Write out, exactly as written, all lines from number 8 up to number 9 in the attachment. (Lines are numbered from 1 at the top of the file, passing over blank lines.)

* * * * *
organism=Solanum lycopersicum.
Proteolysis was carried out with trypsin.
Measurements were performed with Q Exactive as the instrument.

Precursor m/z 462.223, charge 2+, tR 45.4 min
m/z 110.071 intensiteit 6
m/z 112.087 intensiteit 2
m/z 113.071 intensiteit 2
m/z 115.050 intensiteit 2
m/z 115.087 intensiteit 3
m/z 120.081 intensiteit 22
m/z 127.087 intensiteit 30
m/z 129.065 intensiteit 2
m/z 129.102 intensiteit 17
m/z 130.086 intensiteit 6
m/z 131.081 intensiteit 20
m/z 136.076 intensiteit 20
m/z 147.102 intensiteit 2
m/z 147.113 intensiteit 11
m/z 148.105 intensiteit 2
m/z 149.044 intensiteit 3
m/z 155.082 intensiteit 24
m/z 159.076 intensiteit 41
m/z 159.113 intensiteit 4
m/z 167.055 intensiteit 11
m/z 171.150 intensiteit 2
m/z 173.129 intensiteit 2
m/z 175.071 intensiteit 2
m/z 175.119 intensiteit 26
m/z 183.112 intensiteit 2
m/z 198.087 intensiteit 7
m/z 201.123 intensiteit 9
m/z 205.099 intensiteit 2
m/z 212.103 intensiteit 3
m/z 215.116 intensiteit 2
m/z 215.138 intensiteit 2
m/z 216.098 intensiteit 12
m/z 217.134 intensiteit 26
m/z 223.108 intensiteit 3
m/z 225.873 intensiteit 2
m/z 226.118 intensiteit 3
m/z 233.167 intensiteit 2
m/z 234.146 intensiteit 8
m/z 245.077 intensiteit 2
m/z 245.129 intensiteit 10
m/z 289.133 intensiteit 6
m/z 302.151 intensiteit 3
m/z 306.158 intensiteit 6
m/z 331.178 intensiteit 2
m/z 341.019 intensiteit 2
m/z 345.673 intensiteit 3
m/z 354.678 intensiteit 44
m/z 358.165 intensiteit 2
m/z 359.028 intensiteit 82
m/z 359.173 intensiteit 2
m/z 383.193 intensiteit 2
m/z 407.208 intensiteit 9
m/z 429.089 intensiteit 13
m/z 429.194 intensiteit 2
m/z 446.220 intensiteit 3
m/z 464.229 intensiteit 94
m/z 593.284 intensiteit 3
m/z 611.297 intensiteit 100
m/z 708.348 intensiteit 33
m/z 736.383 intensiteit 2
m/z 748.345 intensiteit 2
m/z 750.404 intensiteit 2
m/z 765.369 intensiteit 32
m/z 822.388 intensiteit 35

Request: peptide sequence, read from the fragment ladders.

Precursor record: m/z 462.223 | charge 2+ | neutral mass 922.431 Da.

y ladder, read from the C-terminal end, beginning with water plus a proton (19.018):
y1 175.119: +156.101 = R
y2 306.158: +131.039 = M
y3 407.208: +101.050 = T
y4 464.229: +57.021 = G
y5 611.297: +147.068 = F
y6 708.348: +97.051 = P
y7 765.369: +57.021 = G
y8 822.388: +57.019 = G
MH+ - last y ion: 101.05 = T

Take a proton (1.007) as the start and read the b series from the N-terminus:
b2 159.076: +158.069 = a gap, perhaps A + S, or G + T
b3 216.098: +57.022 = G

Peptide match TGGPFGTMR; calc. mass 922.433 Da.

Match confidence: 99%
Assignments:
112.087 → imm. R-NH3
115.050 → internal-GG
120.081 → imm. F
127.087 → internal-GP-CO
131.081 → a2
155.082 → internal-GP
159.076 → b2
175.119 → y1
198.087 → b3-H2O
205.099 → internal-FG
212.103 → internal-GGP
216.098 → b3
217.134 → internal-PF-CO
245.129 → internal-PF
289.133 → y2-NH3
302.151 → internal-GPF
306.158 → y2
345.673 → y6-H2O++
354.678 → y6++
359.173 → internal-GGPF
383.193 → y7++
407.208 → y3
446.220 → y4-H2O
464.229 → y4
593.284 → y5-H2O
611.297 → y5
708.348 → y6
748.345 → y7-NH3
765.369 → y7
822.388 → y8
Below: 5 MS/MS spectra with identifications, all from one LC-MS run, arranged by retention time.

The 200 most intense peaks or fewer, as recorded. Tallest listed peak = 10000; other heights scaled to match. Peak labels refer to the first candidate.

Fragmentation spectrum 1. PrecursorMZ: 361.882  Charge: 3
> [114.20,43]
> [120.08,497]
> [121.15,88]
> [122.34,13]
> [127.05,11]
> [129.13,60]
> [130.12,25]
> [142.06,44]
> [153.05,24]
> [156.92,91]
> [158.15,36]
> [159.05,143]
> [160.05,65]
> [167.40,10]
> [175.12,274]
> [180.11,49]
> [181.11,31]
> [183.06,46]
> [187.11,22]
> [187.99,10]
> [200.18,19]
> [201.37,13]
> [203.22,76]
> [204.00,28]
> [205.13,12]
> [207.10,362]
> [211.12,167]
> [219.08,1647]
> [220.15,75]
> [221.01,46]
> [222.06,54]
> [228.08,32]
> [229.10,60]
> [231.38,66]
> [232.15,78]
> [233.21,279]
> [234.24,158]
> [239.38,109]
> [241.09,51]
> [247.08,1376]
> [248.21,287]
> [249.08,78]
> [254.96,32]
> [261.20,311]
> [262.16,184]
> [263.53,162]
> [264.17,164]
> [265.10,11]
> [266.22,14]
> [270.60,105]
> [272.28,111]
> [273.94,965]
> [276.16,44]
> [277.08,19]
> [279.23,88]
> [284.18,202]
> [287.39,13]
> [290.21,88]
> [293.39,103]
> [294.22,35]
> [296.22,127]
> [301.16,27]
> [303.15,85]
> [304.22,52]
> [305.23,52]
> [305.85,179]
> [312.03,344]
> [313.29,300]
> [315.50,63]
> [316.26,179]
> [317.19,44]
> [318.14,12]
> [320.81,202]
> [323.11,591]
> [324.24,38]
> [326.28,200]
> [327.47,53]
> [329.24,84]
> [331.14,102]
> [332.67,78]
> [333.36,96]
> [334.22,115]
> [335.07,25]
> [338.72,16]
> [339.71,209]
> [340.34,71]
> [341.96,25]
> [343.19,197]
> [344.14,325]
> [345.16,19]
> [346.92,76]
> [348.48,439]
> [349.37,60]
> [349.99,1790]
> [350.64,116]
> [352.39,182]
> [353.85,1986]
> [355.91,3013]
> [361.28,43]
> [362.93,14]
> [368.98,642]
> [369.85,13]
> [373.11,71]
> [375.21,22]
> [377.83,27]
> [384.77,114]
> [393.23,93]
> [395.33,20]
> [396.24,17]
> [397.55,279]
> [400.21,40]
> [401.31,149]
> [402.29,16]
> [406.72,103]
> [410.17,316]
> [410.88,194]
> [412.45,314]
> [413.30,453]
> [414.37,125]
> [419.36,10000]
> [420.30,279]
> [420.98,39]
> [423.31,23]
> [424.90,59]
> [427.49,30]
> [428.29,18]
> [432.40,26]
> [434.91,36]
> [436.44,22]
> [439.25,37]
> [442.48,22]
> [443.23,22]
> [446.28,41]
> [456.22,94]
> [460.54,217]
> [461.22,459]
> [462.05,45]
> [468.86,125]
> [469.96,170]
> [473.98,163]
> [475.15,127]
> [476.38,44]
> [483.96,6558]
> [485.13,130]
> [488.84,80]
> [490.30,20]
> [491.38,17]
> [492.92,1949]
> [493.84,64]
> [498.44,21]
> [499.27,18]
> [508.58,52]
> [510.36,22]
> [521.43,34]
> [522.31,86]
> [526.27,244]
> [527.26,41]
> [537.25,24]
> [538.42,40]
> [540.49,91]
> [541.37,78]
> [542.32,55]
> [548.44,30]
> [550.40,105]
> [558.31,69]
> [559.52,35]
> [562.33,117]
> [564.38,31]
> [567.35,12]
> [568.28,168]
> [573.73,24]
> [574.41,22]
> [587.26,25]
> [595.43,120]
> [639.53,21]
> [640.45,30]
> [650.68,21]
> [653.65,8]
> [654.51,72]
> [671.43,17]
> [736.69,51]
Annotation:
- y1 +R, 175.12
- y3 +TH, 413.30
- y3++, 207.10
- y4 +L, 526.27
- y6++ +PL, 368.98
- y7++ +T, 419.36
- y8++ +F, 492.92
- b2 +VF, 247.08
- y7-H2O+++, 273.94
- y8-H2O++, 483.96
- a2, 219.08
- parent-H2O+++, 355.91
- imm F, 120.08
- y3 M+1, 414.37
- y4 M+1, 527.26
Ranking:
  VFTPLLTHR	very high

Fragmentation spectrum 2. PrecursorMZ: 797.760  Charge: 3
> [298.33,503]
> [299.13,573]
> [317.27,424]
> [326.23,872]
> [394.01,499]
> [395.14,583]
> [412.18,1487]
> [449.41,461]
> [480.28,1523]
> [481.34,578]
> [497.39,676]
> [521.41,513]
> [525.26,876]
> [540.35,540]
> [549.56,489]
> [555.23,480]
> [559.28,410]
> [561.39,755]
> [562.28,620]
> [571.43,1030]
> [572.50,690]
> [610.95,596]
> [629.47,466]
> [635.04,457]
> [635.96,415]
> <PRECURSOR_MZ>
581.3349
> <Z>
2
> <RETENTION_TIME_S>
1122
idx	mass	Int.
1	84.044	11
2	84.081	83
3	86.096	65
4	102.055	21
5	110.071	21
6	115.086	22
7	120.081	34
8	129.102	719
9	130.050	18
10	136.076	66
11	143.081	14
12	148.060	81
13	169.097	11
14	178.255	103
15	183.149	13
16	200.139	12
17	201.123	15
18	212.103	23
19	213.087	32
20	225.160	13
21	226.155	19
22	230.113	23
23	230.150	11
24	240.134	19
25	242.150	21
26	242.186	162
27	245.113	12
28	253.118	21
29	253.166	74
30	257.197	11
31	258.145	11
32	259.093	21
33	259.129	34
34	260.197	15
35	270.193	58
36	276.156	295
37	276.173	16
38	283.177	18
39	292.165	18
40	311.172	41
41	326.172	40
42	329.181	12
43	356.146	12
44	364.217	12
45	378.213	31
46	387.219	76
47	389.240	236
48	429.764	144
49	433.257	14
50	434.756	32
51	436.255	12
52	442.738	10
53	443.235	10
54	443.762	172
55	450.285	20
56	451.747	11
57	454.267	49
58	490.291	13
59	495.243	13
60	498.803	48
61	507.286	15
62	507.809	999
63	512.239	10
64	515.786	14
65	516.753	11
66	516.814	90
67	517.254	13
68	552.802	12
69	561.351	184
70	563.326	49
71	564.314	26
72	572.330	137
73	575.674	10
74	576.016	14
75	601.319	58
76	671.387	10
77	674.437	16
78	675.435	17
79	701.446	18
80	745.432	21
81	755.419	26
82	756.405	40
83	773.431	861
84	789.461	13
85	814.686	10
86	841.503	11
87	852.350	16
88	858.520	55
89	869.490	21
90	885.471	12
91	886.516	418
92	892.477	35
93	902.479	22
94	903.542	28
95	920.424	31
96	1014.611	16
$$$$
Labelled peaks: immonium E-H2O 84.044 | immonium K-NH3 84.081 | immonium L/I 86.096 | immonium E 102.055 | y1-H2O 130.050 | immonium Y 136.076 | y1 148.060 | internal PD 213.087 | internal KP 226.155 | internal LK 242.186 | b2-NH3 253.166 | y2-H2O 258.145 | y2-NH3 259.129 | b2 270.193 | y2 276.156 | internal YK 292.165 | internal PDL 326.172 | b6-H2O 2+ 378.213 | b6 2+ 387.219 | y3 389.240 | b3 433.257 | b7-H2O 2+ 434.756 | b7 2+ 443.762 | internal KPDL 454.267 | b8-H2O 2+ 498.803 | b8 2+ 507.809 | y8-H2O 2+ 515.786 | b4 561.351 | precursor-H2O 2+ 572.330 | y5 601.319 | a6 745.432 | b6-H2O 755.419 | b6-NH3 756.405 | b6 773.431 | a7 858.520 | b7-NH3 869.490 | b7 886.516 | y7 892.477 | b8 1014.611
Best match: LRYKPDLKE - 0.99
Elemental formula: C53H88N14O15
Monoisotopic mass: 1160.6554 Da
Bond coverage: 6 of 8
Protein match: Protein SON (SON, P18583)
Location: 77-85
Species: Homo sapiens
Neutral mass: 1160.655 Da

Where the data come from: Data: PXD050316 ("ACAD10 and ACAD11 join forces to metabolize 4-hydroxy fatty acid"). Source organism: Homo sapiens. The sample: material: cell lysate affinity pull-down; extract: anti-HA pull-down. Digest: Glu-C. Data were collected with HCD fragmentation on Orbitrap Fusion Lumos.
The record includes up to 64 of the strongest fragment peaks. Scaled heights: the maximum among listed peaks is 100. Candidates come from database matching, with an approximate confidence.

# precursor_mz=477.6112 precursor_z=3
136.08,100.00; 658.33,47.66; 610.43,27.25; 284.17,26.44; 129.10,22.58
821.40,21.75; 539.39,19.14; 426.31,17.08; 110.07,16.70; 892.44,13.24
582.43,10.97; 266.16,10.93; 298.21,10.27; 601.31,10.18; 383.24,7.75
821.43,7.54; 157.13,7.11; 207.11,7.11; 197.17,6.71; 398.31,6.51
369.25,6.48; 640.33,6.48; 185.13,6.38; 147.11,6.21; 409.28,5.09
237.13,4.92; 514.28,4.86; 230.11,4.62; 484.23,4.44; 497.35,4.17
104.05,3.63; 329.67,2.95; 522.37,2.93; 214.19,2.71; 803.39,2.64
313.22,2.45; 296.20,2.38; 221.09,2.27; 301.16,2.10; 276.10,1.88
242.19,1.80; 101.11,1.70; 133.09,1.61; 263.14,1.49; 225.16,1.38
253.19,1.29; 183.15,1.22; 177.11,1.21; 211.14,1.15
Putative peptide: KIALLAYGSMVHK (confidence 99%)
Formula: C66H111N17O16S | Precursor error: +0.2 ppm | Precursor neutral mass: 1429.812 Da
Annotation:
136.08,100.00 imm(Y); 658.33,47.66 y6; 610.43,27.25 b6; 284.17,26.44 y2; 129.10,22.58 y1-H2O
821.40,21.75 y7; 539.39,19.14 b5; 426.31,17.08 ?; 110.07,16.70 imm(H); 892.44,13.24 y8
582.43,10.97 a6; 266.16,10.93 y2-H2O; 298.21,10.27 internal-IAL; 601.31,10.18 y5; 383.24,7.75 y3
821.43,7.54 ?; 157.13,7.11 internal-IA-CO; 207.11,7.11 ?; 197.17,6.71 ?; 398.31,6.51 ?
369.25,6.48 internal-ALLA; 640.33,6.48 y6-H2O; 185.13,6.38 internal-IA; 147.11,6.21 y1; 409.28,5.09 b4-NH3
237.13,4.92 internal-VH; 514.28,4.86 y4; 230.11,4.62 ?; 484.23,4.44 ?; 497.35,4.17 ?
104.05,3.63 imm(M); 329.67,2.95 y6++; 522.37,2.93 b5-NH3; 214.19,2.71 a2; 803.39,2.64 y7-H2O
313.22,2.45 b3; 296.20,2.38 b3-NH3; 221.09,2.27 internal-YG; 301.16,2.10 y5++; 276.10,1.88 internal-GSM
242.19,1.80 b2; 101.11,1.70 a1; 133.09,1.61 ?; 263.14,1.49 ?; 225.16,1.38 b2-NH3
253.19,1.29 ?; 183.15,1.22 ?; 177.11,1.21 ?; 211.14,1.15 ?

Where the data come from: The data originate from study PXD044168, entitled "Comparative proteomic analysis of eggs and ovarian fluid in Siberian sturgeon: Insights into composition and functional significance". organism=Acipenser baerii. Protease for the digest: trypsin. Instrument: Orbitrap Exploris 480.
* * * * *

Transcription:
m/z 115.050 intensiteit 2
m/z 115.087 intensiteit 3